Update: Mayor Duggan's office has lifted all violations issued against property owners along Detroit's Grand River Creative Corridor after considerable public outcry in response to reports from the Motor City Muckraker that the Buildings, Safety, Engineering and Environmental Department had issued tickets to the owners of buildings with murals that were declared to be graffiti. The mayor himself personally apologized to Derek Weaver, founder of the Grand River Creative Corridor. The mayor's office also issued an apology to the Motor City Muckraker for claiming that there were errors in the site's initial reports when they in fact were accurate.

Read the latest developments in this story on the Motor City Muckraker.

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According to recent reports from the Motor City Muckraker, the city of Detroit has declared war on street art by ticketing building owners along the Grand River Creative Corridor, declaring murals that adorn the sides of their buildings to be graffiti. Before the launch of the Grand River Creative Corridor initiative in 2012, the buildings  were frequently the targeted by taggers.

According to Steve Neavling of Motor City Muckraker:
 
"Derek Weaver, who started the Grand River Creative Corridor in July 2012, received about $8,000 in fines and has been ordered to remove "graffiti" from his buildings. He and several others were detained for about an hour last week by four cops who temporarily seized cameras from a PBS film crew that was documenting an artist painting a mural.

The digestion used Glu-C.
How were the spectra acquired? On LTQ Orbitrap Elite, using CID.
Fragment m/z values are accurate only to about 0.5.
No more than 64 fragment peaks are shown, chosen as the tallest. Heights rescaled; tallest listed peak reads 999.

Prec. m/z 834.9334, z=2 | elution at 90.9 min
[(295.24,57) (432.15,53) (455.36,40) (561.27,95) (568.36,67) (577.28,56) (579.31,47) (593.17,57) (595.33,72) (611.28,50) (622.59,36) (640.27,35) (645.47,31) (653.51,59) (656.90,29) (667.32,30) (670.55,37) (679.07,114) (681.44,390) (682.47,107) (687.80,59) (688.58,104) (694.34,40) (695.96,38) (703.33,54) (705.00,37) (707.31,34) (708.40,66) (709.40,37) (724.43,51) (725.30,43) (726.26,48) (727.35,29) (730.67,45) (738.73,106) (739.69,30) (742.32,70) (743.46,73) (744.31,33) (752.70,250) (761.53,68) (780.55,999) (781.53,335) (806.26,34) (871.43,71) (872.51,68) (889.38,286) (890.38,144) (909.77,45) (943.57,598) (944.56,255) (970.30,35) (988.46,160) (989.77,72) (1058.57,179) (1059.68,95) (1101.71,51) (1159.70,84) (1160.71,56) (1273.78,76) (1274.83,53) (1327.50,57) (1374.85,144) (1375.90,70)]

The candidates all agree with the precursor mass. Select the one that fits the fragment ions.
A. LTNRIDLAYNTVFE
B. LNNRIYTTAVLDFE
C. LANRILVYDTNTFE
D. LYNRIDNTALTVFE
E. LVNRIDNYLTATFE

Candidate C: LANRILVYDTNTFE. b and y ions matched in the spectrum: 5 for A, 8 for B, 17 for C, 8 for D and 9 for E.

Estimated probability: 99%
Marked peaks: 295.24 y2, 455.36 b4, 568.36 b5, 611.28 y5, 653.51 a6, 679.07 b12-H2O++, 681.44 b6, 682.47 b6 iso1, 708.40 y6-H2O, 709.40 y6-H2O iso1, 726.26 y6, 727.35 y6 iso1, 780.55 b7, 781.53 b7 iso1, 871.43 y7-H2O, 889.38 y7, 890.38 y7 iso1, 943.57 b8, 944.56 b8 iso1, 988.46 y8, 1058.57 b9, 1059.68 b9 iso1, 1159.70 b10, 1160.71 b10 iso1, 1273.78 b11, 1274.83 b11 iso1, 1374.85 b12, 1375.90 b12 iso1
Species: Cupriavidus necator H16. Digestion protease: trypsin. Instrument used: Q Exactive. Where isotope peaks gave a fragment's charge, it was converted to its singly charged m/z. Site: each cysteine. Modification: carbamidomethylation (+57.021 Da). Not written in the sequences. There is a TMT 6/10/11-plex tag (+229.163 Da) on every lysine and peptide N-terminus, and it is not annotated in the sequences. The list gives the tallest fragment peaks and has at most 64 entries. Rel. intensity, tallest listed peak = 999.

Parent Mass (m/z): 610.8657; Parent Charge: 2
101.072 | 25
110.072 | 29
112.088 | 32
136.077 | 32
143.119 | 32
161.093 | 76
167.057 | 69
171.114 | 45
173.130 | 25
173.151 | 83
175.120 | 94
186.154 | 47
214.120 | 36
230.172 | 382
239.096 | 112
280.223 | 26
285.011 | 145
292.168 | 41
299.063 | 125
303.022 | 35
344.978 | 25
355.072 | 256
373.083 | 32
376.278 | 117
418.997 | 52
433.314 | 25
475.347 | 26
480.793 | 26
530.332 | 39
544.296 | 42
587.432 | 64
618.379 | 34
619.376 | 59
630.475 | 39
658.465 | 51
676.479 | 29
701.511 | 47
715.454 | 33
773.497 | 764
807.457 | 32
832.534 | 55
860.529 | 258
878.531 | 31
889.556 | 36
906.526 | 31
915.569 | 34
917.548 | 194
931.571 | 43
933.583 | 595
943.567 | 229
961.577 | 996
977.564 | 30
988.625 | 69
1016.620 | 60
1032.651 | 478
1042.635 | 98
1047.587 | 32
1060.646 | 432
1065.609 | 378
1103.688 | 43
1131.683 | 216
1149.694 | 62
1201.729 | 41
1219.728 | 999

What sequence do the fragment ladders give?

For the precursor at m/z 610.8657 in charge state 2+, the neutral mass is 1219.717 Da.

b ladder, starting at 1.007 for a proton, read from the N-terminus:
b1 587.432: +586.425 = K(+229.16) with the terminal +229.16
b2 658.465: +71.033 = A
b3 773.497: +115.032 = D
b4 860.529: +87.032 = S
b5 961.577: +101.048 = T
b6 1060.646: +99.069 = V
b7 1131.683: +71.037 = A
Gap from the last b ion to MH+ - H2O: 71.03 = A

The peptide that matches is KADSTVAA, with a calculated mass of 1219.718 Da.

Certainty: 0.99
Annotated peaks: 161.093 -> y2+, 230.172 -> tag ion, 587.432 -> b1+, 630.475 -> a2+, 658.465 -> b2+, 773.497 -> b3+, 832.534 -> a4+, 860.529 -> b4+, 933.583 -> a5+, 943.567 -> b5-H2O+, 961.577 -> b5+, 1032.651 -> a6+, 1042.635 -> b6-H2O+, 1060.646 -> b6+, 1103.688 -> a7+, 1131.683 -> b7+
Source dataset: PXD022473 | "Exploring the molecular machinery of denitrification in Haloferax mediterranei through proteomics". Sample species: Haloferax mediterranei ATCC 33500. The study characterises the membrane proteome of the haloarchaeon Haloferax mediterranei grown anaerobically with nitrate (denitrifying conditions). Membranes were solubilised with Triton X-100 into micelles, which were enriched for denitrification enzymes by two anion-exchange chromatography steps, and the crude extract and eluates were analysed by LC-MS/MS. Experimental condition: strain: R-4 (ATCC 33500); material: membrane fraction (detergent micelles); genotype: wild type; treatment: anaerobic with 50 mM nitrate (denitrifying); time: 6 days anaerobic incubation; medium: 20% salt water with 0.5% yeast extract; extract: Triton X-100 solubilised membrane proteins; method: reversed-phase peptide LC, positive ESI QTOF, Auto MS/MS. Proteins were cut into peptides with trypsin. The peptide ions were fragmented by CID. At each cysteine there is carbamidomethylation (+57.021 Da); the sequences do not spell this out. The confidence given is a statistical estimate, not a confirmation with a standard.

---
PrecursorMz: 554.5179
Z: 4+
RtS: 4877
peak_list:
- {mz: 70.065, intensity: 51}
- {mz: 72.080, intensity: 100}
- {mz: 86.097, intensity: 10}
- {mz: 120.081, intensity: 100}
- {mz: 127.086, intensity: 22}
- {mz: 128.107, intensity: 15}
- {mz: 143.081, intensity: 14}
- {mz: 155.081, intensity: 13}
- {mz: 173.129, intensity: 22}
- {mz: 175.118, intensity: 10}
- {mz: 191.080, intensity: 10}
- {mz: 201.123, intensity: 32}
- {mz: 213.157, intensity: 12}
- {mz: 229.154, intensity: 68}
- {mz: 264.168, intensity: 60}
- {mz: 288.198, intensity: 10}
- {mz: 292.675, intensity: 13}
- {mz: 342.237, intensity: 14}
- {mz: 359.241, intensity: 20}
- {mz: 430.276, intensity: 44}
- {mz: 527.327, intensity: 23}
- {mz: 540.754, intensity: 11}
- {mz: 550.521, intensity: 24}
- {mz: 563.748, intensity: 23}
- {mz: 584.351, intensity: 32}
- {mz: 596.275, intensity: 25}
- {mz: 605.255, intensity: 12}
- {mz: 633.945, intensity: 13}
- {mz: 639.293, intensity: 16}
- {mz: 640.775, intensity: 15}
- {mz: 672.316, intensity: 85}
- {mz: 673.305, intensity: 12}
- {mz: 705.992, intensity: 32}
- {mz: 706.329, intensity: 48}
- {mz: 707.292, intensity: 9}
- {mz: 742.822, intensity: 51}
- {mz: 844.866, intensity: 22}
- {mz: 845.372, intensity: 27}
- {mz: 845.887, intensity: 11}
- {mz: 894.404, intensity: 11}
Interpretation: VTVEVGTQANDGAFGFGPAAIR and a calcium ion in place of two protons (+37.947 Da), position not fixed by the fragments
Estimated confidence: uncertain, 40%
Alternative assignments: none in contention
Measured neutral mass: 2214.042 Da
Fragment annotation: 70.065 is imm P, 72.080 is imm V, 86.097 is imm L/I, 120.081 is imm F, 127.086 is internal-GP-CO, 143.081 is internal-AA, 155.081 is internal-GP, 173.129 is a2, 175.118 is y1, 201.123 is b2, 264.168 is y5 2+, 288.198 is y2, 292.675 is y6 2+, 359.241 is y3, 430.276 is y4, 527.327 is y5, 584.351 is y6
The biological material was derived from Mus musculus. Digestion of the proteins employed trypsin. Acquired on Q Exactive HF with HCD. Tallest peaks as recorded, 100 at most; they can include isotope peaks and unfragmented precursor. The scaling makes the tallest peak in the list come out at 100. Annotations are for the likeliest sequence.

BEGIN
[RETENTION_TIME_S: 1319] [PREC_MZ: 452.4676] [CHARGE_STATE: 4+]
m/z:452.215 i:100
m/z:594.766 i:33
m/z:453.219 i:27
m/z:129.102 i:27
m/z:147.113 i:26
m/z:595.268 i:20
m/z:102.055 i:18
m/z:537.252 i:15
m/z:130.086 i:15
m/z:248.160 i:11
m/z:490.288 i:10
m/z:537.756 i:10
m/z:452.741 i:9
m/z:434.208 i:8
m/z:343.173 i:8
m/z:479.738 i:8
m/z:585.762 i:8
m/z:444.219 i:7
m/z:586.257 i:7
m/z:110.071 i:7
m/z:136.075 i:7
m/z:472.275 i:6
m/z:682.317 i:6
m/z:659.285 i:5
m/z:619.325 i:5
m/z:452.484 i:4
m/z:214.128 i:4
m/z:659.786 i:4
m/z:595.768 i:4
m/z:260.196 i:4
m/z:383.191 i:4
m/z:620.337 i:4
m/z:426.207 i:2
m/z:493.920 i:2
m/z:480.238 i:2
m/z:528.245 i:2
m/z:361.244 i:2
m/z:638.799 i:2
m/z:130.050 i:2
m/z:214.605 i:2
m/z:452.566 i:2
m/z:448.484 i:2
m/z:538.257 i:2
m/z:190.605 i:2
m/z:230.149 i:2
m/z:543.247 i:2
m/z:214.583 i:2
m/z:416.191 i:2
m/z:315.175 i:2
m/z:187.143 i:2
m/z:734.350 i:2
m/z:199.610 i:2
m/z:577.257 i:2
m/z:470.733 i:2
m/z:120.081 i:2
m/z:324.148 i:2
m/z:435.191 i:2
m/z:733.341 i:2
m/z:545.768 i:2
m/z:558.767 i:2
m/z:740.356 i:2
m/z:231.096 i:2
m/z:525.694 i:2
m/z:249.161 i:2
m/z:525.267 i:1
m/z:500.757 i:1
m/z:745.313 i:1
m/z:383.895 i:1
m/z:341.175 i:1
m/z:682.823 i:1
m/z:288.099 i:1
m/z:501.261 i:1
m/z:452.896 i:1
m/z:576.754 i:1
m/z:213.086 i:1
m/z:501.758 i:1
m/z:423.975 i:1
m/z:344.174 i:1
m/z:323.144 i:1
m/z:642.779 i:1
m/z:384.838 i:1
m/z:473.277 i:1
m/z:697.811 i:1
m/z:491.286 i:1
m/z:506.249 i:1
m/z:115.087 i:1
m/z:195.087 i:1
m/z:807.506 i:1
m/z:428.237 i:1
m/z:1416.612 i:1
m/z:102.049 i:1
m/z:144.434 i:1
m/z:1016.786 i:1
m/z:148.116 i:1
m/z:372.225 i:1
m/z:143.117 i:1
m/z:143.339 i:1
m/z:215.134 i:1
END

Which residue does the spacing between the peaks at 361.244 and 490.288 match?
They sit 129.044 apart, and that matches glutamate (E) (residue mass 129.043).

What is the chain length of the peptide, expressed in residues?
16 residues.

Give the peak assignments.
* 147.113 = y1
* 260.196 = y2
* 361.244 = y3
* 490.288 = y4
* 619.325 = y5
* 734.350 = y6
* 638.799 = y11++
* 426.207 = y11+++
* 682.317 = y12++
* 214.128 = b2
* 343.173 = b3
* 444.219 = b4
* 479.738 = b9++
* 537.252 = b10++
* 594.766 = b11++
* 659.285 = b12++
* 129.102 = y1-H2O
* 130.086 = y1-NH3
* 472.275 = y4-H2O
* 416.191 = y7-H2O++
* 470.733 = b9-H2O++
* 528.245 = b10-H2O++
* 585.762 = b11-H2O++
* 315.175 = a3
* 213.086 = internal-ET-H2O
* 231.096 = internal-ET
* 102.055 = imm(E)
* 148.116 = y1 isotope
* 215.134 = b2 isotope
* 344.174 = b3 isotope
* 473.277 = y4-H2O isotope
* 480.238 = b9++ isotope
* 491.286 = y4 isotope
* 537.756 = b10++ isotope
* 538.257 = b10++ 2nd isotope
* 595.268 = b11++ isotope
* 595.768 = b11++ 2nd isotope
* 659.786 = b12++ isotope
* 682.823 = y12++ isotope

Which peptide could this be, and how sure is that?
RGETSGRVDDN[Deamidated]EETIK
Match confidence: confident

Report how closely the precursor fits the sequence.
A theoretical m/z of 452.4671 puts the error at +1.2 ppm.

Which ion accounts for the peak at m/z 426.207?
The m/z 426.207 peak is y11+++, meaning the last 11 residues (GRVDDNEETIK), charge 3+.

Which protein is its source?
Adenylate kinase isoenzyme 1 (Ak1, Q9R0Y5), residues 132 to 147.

“We were treated like criminals,” Weaver said. “They threatened to arrest us.”

More than 100 local, national and international artists are involved with the GRCC, and hundreds of volunteers have helped clean up trash and vandalism along Grand River, making it a popular destination. In 2012, Gov. Rick Snyder honored the GRCC with a “Keep Michigan Beautiful” award."

A source in Corktown told Model D that the Brooklyn Street Local restaurant has also received a graffiti ticket for the mural adorning the side of its building.

Let's make a clear distinction between street art and graffiti.

Street art is commissioned, sanctioned work intended to beautify a building or public-facing surface. In many instances, building owners and neighborhood groups commission street art murals in order to prevent unwanted graffiti (In Detroit, blank walls attract taggers like lightbulbs attract moths).

Graffiti, on the other hand, is the unsanctioned tagging of buildings or public-facing surfaces by individuals for little more reason that getting one's name up and marking territory, much like a dog that pees on a fire hydrant.

Neavling points out the absurdity of the city's quest to punish building owners who commission or allow street artists to use their property as canvases: